A cartoon was recently posted in The Print, a shot of that is posted here:
The words of Vivekananda, in the cartoon above, is an understatement. If Indians today, particularly those nationalistic kind, happen to read Vivekananda and understand his views on India and Hindus, they will not like it one bit and may campaign to rub out all SV Roads in India.
Vivekananda’s views on Hindus are pretty contemptuous, if not insulting. The only redeeming factor is, he labored throughout his life to get the “Hindus up to speed.” And he has written about his plans in his innumerable letters.
He considered Hindus to be misers, imbeciles, selfish, and a waste.
He said, “Don’t-Touchism” is the true religion of India and not “Hinduism.”
After reading his two compilations of letters, “Vivekananda on Himself” and “Letters of Vivekananda” I have come to refer Vivekananda as the “Action Monk.” If Vivekananda wouldn’t have been a monk, he would have definitely been an entrepreneur of some sort.
Many of Vivekananda’s letters are fire, and vile and bile on the state of Hindus and the Hindu religion and practices. It’s a wonder that most of those letters are still available and in print. Had he wrote that today, he would have been Trolled out of India.
Besides the virulent nature of his writings in personal letters, there is also equivalent nature of compassion and an absolute trust in the “True Hindu” religion. But the aspect of religion were only reserved for the West and the well-fed. For India, he got people to go out across the country for education. His “First Principal” was to get people out of “Indolence” and into “Activity.”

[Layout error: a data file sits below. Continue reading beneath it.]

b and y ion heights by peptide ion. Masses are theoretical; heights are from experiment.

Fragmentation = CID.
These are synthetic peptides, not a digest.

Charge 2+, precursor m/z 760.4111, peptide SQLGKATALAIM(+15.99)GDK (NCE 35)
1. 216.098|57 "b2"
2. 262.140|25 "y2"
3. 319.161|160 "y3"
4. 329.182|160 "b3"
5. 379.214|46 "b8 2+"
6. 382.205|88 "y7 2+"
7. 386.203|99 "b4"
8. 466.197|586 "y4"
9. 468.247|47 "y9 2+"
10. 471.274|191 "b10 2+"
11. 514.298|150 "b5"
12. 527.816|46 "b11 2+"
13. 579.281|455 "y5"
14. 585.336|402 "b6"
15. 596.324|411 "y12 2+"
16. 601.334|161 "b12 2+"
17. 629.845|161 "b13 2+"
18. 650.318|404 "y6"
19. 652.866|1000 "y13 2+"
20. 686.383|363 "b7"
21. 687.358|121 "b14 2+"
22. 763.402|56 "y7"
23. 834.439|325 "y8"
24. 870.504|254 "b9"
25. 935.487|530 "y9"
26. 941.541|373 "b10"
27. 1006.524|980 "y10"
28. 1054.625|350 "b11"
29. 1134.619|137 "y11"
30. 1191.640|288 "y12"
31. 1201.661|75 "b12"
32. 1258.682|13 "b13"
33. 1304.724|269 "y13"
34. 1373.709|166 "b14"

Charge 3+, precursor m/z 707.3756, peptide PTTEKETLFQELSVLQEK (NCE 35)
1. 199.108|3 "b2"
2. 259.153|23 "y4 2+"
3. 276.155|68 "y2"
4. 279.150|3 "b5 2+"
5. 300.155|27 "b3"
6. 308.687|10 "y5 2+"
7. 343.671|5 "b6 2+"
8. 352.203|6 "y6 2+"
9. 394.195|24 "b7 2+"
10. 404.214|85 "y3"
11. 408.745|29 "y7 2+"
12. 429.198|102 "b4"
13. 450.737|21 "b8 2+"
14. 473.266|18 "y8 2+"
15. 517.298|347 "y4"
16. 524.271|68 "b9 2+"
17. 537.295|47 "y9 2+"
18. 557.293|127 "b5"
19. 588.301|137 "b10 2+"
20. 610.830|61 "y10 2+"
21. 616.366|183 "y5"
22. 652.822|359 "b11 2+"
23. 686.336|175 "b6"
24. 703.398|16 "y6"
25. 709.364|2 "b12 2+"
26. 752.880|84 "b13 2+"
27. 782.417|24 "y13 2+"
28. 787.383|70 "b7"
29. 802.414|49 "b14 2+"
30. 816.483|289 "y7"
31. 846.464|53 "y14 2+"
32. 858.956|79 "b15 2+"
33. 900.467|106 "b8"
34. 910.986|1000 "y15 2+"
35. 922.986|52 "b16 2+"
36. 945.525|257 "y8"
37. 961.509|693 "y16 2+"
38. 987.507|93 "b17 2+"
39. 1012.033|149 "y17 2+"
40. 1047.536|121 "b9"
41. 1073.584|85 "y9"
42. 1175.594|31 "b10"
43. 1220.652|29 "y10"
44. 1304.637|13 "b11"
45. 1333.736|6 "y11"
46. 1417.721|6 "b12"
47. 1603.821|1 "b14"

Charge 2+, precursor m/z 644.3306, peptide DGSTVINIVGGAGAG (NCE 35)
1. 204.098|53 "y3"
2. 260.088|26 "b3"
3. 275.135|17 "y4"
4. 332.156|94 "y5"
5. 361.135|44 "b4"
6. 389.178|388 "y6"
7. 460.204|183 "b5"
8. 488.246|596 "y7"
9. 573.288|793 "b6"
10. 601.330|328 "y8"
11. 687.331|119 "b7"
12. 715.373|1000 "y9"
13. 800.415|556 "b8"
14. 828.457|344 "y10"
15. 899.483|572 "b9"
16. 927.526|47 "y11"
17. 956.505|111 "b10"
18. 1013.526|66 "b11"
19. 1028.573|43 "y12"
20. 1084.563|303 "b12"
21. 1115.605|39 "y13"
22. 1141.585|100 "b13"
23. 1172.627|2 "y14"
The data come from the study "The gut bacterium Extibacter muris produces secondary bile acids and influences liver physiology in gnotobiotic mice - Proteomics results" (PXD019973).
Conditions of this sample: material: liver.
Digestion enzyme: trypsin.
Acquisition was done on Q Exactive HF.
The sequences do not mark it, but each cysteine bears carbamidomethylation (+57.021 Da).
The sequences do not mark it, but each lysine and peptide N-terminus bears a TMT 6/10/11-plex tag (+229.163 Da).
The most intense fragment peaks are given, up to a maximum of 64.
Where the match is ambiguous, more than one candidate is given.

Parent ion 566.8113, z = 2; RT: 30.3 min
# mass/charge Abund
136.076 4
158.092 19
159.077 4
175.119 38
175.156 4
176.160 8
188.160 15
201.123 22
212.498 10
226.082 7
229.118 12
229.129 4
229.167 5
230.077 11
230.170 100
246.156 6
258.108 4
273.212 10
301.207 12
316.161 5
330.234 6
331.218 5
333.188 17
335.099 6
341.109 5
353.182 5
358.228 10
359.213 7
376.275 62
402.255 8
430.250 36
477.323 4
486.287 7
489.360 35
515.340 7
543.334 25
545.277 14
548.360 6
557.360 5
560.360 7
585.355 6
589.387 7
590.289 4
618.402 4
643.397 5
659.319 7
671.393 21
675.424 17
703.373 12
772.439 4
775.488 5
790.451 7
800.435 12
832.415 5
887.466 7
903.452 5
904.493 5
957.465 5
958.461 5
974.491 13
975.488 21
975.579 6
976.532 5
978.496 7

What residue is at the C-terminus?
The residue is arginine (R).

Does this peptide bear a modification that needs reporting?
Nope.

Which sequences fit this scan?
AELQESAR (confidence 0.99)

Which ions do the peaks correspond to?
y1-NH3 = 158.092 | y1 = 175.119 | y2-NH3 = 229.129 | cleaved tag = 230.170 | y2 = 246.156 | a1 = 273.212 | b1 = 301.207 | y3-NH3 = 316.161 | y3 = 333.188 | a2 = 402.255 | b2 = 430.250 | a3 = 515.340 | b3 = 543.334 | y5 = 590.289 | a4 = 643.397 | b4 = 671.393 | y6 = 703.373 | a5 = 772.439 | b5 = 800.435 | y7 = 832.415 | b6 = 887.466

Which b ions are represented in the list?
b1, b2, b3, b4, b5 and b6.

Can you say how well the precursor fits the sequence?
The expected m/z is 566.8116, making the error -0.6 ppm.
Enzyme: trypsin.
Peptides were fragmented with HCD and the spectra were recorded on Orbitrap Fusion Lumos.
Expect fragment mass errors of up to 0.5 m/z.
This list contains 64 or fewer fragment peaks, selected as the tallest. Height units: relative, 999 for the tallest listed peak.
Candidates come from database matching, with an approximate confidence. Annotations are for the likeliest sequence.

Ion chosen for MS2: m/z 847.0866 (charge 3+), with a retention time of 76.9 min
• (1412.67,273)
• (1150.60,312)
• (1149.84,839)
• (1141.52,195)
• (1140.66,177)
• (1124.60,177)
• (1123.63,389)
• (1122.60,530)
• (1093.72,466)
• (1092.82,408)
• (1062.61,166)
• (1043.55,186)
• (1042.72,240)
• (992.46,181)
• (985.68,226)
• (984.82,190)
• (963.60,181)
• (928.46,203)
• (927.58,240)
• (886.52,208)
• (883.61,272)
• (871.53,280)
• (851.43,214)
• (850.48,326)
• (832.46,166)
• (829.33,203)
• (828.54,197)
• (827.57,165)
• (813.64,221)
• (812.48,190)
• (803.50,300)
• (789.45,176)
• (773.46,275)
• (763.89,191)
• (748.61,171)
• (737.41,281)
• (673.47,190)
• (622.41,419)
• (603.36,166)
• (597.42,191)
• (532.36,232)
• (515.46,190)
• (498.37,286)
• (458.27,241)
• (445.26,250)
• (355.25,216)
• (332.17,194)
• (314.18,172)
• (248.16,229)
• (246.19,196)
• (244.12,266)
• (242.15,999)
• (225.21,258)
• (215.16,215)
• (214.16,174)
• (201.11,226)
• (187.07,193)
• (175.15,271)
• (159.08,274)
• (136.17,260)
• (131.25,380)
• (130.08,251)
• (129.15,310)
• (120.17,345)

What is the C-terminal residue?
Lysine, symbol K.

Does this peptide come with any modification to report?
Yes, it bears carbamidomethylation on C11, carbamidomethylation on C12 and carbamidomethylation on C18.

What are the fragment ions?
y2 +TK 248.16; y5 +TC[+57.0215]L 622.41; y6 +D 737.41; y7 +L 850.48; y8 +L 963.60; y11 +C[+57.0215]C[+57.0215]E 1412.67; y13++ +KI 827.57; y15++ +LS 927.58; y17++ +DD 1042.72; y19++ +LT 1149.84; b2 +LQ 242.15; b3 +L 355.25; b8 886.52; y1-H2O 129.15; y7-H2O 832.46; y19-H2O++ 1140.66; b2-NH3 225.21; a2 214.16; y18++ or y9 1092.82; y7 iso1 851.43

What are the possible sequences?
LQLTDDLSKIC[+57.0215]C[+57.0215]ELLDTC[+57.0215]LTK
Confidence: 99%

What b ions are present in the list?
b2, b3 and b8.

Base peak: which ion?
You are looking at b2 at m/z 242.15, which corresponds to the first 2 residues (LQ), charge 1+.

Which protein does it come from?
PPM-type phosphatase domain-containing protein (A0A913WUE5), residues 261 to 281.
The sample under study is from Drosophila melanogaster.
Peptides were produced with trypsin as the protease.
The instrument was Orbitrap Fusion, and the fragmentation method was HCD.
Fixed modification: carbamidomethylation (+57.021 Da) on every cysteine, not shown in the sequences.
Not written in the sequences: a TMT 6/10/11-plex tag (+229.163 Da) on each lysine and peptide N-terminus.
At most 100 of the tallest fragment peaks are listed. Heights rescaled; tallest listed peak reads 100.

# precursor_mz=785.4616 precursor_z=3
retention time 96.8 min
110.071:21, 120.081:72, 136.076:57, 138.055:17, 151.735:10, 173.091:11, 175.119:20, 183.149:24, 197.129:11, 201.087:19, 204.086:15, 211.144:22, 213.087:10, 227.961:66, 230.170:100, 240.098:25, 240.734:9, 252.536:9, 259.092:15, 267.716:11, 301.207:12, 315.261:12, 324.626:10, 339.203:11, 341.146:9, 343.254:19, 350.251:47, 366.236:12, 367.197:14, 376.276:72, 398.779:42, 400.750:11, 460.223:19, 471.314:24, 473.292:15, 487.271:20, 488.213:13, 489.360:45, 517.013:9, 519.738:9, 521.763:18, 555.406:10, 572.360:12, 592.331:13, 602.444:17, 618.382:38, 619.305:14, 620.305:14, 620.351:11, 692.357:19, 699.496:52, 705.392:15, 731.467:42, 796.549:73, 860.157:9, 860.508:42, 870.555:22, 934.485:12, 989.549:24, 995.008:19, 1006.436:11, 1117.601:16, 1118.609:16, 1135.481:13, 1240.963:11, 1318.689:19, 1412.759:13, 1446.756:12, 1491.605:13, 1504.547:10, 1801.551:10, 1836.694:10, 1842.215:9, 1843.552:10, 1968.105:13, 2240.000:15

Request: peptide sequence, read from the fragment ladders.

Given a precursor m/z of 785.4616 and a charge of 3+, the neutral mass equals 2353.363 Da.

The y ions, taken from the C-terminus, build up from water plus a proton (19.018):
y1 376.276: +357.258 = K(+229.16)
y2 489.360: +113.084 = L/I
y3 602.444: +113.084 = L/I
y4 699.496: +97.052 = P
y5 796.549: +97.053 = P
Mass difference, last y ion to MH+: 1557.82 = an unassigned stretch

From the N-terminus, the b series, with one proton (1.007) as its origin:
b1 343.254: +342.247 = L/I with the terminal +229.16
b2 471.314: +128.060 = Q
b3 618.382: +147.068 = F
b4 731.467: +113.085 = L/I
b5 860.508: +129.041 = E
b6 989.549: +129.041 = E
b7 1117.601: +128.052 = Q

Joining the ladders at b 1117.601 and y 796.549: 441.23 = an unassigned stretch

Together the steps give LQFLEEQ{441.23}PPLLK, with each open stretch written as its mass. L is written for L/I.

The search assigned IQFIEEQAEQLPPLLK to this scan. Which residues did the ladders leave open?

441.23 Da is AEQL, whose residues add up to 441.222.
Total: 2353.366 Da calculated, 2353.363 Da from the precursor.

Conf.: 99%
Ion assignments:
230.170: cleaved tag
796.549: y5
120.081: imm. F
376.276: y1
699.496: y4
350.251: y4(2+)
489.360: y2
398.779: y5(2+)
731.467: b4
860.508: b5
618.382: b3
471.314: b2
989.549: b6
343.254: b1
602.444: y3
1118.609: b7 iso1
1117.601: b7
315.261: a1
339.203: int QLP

Also, what one gets from his letters are his plans to develop a network of influences and to set up offices, establishments and institutions everywhere to forward his ideas. He displayed one key trait of an entrepreneur – his ability to raise funds.
His networking with rich and the powerful, and mostly ladies of America, (and UK) also got him lots of support and disciples, many of them followed him back to India and also managed his “Ashrams” and offices in India as well as abroad.
Vivekananda came into prominence on 11th Sep 1893, with his speech in Chicago. He did not waste this instant popularity and parleyed his newfound visibility into gaining further contacts and influences with the rich and the powerful and the benevolent. For the next 7 years it was nonstop networking and fundraising. Out of his busy schedule he also found time to write several books. He made known his intention for writing a book in a letter saying – he should not leave the US without leaving behind some “documentation.”
Vivekananda was obsessed with “failed state of Hindus” and his plans were to galvanise the “dead mass of Indians” into action. In this he showed absolute confidence.
Vivekananda died in 1902, just short of 40. His “kickass” manner may have worked because the new century gave birth to new leaders in India and a new kind of activism. Vivekananda says several times in his letters, referring Indians as great misers who never gave money for anything constructive. But when Mahatma Gandhi arrives in India from South Africa on January 1914 he found a different India. Every one of Gandhi’s prayer meetings were also fund raisers and Gandhi was never short of funds.
The Action Monk may have done his magic.
Links to Reading materials, PDFs and Links
Download “Vivekananda on Himself” HERE
Download “Letters of Vivekananda” HERE
Access “All Volumes on Vivekananda” HERE
Link of “Vivekananda Speech in World Parliament of Religion 11th Sep 1893” HERE